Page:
Jul 23 2016

Wind Energy Proposal and Coal Backlash in North Dakota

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Glacier Ridge Wind Farm LLC, a wind energy company based in Colorado and operating in the Midwest, has recently announced plans to pursue a 300 MW wind farm development in Barnes County, North Dakota. The state has a vast wind energy resource, and is a leader in the United States in harnessing it. However, this potential project is the largest wind farm ever proposed in the state, and must receive a permit from the state Public Service Commission. Discussion among the commissioners on the PSC has focused on renewable energy’s impact on coal power plants and grid reliability. This blog post will examine the wind energy resource in North Dakota, and then tackle the problem of balancing grid stability concerns with progressing towards a renewable-dominated energy future.


Copyright 2009 Land Agent Services LLC

The state of North Dakota has enough wind capacity to generate more than 1 billion kWh of electricity. By 2013, the state had 1.7 GW of wind energy installed, producing 16% of its energy needs. The reason behind North Dakota’s vast wind resource is its location in the wind-swept Great Plains. The flat geography there allows winds to pick up speed uninhibited by hills or forests or other topography. This means that the average wind speed at 80 meters makes wind-generated electricity economically feasible in a majority of the state’s area. The US DOE’s National Renewable Energy Laboratory produced the following map of the wind resource in North Dakota at 80 meters. For reference, wind speeds around 6.5 meters per second and greater are considered suitable for development.

Copyright 2010 NREL

                As you can see, except for a couple of brown spots on the northern, eastern, and western borders, anywhere in the state could be a potential site for wind development. Therefore, it makes a lot of sense for wind energy projects to continue to be proposed in North Dakota. However, the intermittent nature of wind brings up questions of how large a percentage of the state’s energy needs can be met by wind while still keeping the grid stable.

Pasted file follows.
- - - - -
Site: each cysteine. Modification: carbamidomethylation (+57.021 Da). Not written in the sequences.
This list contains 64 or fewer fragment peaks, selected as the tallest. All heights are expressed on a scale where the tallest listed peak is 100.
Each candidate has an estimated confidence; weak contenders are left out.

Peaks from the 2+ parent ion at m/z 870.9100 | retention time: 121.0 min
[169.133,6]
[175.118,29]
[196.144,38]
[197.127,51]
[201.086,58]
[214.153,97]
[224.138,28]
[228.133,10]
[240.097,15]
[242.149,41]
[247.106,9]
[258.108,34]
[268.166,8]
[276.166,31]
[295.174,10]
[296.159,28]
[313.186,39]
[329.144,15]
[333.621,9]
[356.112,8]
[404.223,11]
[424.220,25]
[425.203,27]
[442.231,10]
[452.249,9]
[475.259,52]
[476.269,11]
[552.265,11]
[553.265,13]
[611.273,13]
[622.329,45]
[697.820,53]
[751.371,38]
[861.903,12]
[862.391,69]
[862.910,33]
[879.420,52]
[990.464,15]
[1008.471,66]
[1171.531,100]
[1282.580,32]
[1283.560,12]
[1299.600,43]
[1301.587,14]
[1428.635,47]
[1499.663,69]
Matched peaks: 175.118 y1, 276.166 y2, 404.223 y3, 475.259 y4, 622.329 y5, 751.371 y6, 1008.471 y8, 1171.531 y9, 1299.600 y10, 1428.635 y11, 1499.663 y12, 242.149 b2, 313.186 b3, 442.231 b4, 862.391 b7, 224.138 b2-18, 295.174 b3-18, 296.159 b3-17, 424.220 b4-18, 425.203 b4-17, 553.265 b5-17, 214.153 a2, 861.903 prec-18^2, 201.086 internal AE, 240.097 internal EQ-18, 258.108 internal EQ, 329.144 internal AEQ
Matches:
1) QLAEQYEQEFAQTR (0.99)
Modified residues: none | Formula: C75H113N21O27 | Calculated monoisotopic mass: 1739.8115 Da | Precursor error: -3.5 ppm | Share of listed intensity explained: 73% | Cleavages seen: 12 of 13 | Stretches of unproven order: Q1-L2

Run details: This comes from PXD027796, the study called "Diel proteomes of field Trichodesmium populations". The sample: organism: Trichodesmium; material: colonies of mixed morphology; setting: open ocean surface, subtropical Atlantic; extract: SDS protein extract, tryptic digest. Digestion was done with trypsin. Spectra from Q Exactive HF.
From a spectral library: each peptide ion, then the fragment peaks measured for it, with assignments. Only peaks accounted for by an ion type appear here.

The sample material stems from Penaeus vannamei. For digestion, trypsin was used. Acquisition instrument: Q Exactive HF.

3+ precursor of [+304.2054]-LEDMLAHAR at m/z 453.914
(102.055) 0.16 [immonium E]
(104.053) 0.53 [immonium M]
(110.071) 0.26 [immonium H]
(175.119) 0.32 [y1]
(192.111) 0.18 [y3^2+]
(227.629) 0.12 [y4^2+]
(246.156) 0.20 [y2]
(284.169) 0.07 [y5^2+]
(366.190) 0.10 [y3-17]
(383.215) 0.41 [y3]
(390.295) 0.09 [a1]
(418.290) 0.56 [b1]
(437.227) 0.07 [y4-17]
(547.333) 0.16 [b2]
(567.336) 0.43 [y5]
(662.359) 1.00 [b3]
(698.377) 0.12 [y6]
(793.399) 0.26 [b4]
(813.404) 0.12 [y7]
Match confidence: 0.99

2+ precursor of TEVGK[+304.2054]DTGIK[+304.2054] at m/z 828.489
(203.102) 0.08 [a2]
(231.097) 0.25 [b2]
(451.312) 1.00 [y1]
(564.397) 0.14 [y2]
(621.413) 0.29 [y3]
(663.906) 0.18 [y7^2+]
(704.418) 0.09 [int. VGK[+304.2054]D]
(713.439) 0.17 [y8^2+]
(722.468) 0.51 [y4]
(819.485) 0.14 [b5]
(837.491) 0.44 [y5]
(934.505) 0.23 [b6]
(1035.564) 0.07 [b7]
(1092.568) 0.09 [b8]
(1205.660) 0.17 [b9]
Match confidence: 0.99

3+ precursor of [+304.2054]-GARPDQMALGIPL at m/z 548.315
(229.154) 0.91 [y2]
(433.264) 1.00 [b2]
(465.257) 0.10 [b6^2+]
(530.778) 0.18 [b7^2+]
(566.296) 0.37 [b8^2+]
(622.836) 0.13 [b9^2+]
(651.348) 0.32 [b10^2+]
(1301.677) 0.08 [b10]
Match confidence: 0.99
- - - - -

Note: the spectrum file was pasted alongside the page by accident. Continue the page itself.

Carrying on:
The new proposal by Glacier Ridge would consist of 87 to 99 turbines that would begin operation in 2019. Construction must begin by the end of 2016 for the project to receive the full tax break from the state, but several commissioners on the PSC are hesitant to permit the project. Commissioner Brian Kalk said that “as we bring in more wind and as companies continue to retire coal and potentially nuclear, the reliability of the power grid, I think, is threatened.” The grid requires power running through it at all times. Hypothetically, if the grid in southeastern North Dakota relies on this new 300 MW farm for 30% of its electricity, and there is a day where the wind does not blow at all, then the grid could see rolling blackouts for its customers.

Copyright 2016 Todd Wadena

Recently, Great River Energy Company announced plans to close its 189 MW Stanton coal plant in 2017 due to low energy prices in the region. This follows a trend of coal-fired power plants closing operation as renewable energy seizes larger chunks of the energy market. Wind energy growth may slow down for the time being due to the aforementioned concerns about the grid. There are a couple of solutions that will hopefully allow Glacier Ridge and other wind energy companies to continue to build new developments.

  1. Wind Production Forecasting Systems – Xcel Energy, a wind energy company located in North Dakota, has pioneered an advanced forecasting model that accurately predicts future wind speeds. The model is called WindWX, and has helped reduce Xcel Energy’s forecasting error by 37%, which has saved customers $37.5 million through 2013. The forecasts use complex algorithms and real-time data to give 168-hour predictions. These predictions can then be used by grid operators and utility companies to power down less efficient power generators (i.e. coal plants) on windy days or ramp up these generators on calmer days. This greatly increases the efficiency of the grid and allows wind energy to be more reliable.
  2. Storage – This is the obvious solution for all renewable energy technologies. If energy storage became more efficient, we could rely on renewable energy to meet more of our energy needs. As it stands, storage is too expensive and inefficient to be economically feasible. However, research and progress is being made daily, and will become viable in the not-so-distant future.
  3. Grid Reform – Our grids are wildly outdated and unable to handle a renewable energy future. Transmission inefficiencies and constant power demands are a couple of the main problems. We must transition to smart grids in the future as well as micro-grids to allow renewable energy technologies to flourish.


Walton, R., 21 July 2016, 300 MW Wind Farm Proposed for North Dakota, Largest in State, UtilityDive, http://www.utilitydive.com/news/300-mw-wind-farm-proposed-for-north-dakota-largest-in-the-state/423078/

Nisbet, M., 2014, Unlocking North Dakota’s Wind Potential, North American Wind Power, http://www.nawindpower.com/online/issues/NAW1408/FEAT_01_Unlocking-North-Dakota-s-Wind-Potential.html

U.S. Department of Energy, 2010, 80-Meter North Dakota Wind Resource Map, WINDExchange, http://apps2.eere.energy.gov/wind/windexchange/wind_resource_maps.asp?stateab=nd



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